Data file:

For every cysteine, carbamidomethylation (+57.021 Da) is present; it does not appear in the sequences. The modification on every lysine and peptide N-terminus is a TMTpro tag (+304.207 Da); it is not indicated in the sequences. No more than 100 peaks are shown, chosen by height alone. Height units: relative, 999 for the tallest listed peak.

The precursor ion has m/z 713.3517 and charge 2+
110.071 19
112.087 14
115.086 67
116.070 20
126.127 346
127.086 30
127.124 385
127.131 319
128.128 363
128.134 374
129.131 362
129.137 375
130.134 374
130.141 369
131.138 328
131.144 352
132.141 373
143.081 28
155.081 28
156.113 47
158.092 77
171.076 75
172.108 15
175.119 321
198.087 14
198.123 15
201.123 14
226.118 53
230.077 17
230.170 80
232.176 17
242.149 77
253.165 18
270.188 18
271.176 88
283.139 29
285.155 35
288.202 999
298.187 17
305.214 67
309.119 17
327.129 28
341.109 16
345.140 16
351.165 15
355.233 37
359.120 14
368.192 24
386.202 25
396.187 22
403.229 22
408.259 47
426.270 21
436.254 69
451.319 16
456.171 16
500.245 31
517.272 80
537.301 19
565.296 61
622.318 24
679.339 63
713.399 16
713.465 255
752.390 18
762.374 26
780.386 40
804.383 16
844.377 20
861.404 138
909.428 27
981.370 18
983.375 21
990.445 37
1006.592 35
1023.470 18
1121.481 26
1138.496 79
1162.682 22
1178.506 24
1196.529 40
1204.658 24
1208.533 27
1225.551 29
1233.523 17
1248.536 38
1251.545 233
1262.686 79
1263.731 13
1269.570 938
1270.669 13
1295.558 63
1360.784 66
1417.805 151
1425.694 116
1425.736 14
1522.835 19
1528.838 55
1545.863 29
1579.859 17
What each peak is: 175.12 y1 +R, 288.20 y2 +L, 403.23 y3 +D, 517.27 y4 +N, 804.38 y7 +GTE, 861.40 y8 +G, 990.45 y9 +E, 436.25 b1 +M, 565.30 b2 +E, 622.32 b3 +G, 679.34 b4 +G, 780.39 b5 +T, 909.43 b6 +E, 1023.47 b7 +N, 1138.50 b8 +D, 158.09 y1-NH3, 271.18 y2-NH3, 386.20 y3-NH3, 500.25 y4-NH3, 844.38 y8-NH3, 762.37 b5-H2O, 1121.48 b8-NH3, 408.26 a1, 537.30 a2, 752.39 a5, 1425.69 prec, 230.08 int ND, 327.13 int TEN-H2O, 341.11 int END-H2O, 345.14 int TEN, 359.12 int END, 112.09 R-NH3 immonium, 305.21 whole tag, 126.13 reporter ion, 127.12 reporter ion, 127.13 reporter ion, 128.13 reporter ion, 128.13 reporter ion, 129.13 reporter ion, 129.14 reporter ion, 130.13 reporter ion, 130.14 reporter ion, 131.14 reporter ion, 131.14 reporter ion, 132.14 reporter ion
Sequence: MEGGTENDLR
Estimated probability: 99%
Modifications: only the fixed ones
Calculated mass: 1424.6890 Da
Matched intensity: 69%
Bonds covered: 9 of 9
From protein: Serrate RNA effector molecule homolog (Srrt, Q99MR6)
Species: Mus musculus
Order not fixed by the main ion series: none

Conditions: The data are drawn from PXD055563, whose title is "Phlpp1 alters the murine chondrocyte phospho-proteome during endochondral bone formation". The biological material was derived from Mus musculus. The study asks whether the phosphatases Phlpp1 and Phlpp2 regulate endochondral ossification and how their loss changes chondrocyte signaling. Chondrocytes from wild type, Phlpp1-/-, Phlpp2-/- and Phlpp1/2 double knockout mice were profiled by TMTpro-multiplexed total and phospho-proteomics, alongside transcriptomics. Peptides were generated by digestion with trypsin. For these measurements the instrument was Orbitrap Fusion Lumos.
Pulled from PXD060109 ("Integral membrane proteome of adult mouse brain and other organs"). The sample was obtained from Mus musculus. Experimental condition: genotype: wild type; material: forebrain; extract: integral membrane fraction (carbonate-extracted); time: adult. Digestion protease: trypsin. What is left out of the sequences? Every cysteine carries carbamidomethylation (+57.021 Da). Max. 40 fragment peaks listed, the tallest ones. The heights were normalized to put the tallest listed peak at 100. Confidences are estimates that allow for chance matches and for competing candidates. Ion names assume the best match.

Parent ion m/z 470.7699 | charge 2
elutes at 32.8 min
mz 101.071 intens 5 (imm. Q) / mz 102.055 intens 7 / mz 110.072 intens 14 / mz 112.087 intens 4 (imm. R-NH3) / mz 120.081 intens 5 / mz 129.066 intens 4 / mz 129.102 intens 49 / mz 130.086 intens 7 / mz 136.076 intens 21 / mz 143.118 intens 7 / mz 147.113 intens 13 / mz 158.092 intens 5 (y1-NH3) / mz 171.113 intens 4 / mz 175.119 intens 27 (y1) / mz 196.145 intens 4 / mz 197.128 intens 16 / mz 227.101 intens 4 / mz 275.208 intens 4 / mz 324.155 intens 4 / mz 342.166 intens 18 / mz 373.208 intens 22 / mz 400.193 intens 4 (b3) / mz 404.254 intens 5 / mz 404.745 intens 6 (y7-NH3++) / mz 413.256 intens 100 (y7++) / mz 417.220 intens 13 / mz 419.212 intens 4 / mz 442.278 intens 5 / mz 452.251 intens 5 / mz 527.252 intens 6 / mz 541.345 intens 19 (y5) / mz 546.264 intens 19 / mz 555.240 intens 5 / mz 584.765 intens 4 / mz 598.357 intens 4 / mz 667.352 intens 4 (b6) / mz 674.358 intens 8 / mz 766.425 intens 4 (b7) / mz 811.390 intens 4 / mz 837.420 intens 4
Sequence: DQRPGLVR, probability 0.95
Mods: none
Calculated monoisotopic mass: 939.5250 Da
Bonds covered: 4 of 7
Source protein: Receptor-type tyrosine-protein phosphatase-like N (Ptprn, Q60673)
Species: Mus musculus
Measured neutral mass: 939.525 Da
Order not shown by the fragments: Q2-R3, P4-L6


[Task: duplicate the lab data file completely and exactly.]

For every cysteine, carbamidomethylation (+57.021 Da) is present; it does not appear in the sequences. The modification on every lysine and peptide N-terminus is a TMTpro tag (+304.207 Da); it is not indicated in the sequences. No more than 100 peaks are shown, chosen by height alone. Height units: relative, 999 for the tallest listed peak.

The precursor ion has m/z 713.3517 and charge 2+
110.071 19
112.087 14
115.086 67
116.070 20
126.127 346
127.086 30
127.124 385
127.131 319
128.128 363
128.134 374
129.131 362
129.137 375
130.134 374
130.141 369
131.138 328
131.144 352
132.141 373
143.081 28
155.081 28
156.113 47
158.092 77
171.076 75
172.108 15
175.119 321
198.087 14
198.123 15
201.123 14
226.118 53
230.077 17
230.170 80
232.176 17
242.149 77
253.165 18
270.188 18
271.176 88
283.139 29
285.155 35
288.202 999
298.187 17
305.214 67
309.119 17
327.129 28
341.109 16
345.140 16
351.165 15
355.233 37
359.120 14
368.192 24
386.202 25
396.187 22
403.229 22
408.259 47
426.270 21
436.254 69
451.319 16
456.171 16
500.245 31
517.272 80
537.301 19
565.296 61
622.318 24
679.339 63
713.399 16
713.465 255
752.390 18
762.374 26
780.386 40
804.383 16
844.377 20
861.404 138
909.428 27
981.370 18
983.375 21
990.445 37
1006.592 35
1023.470 18
1121.481 26
1138.496 79
1162.682 22
1178.506 24
1196.529 40
1204.658 24
1208.533 27
1225.551 29
1233.523 17
1248.536 38
1251.545 233
1262.686 79
1263.731 13
1269.570 938
1270.669 13
1295.558 63
1360.784 66
1417.805 151
1425.694 116
1425.736 14
1522.835 19
1528.838 55
1545.863 29
1579.859 17
What each peak is: 175.12 y1 +R, 288.20 y2 +L, 403.23 y3 +D, 517.27 y4 +N, 804.38 y7 +GTE, 861.40 y8 +G, 990.45 y9 +E, 436.25 b1 +M, 565.30 b2 +E, 622.32 b3 +G, 679.34 b4 +G, 780.39 b5 +T, 909.43 b6 +E, 1023.47 b7 +N, 1138.50 b8 +D, 158.09 y1-NH3, 271.18 y2-NH3, 386.20 y3-NH3, 500.25 y4-NH3, 844.38 y8-NH3, 762.37 b5-H2O, 1121.48 b8-NH3, 408.26 a1, 537.30 a2, 752.39 a5, 1425.69 prec, 230.08 int ND, 327.13 int TEN-H2O, 341.11 int END-H2O, 345.14 int TEN, 359.12 int END, 112.09 R-NH3 immonium, 305.21 whole tag, 126.13 reporter ion, 127.12 reporter ion, 127.13 reporter ion, 128.13 reporter ion, 128.13 reporter ion, 129.13 reporter ion, 129.14 reporter ion, 130.13 reporter ion, 130.14 reporter ion, 131.14 reporter ion, 131.14 reporter ion, 132.14 reporter ion
Sequence: MEGGTENDLR
Estimated probability: 99%
Modifications: only the fixed ones
Calculated mass: 1424.6890 Da
Matched intensity: 69%
Bonds covered: 9 of 9
From protein: Serrate RNA effector molecule homolog (Srrt, Q99MR6)
Species: Mus musculus
Order not fixed by the main ion series: none

Conditions: The data are drawn from PXD055563, whose title is "Phlpp1 alters the murine chondrocyte phospho-proteome during endochondral bone formation". The biological material was derived from Mus musculus. The study asks whether the phosphatases Phlpp1 and Phlpp2 regulate endochondral ossification and how their loss changes chondrocyte signaling. Chondrocytes from wild type, Phlpp1-/-, Phlpp2-/- and Phlpp1/2 double knockout mice were profiled by TMTpro-multiplexed total and phospho-proteomics, alongside transcriptomics. Peptides were generated by digestion with trypsin. For these measurements the instrument was Orbitrap Fusion Lumos.
Pulled from PXD060109 ("Integral membrane proteome of adult mouse brain and other organs"). The sample was obtained from Mus musculus. Experimental condition: genotype: wild type; material: forebrain; extract: integral membrane fraction (carbonate-extracted); time: adult. Digestion protease: trypsin. What is left out of the sequences? Every cysteine carries carbamidomethylation (+57.021 Da). Max. 40 fragment peaks listed, the tallest ones. The heights were normalized to put the tallest listed peak at 100. Confidences are estimates that allow for chance matches and for competing candidates. Ion names assume the best match.

Parent ion m/z 470.7699 | charge 2
elutes at 32.8 min
mz 101.071 intens 5 (imm. Q) / mz 102.055 intens 7 / mz 110.072 intens 14 / mz 112.087 intens 4 (imm. R-NH3) / mz 120.081 intens 5 / mz 129.066 intens 4 / mz 129.102 intens 49 / mz 130.086 intens 7 / mz 136.076 intens 21 / mz 143.118 intens 7 / mz 147.113 intens 13 / mz 158.092 intens 5 (y1-NH3) / mz 171.113 intens 4 / mz 175.119 intens 27 (y1) / mz 196.145 intens 4 / mz 197.128 intens 16 / mz 227.101 intens 4 / mz 275.208 intens 4 / mz 324.155 intens 4 / mz 342.166 intens 18 / mz 373.208 intens 22 / mz 400.193 intens 4 (b3) / mz 404.254 intens 5 / mz 404.745 intens 6 (y7-NH3++) / mz 413.256 intens 100 (y7++) / mz 417.220 intens 13 / mz 419.212 intens 4 / mz 442.278 intens 5 / mz 452.251 intens 5 / mz 527.252 intens 6 / mz 541.345 intens 19 (y5) / mz 546.264 intens 19 / mz 555.240 intens 5 / mz 584.765 intens 4 / mz 598.357 intens 4 / mz 667.352 intens 4 (b6) / mz 674.358 intens 8 / mz 766.425 intens 4 (b7) / mz 811.390 intens 4 / mz 837.420 intens 4
Sequence: DQRPGLVR, probability 0.95
Mods: none
Calculated monoisotopic mass: 939.5250 Da
Bonds covered: 4 of 7
Source protein: Receptor-type tyrosine-protein phosphatase-like N (Ptprn, Q60673)
Species: Mus musculus
Measured neutral mass: 939.525 Da
Order not shown by the fragments: Q2-R3, P4-L6